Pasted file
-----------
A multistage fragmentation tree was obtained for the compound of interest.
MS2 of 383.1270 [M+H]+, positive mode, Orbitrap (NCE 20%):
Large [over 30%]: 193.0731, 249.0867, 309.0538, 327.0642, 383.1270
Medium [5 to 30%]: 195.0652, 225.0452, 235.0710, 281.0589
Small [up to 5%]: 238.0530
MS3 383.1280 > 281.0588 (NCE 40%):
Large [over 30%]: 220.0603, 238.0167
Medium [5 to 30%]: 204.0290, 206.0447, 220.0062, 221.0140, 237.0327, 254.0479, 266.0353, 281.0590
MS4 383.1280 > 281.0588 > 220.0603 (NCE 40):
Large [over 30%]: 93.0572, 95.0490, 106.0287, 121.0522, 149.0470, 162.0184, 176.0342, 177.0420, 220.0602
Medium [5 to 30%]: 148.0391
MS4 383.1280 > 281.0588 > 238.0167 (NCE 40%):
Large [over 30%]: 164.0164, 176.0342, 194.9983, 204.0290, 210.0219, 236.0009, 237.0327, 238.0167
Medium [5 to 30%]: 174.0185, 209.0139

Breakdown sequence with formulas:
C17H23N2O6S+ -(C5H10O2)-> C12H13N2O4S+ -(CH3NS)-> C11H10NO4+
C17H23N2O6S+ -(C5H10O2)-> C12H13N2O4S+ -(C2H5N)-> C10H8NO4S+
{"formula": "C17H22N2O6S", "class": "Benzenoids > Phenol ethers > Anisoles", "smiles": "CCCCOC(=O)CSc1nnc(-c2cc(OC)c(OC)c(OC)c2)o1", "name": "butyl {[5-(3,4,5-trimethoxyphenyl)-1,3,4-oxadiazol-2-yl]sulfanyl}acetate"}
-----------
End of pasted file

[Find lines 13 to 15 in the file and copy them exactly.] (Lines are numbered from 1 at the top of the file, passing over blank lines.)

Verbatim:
Large [over 30%]: 164.0164, 176.0342, 194.9983, 204.0290, 210.0219, 236.0009, 237.0327, 238.0167
Medium [5 to 30%]: 174.0185, 209.0139

Breakdown sequence with formulas: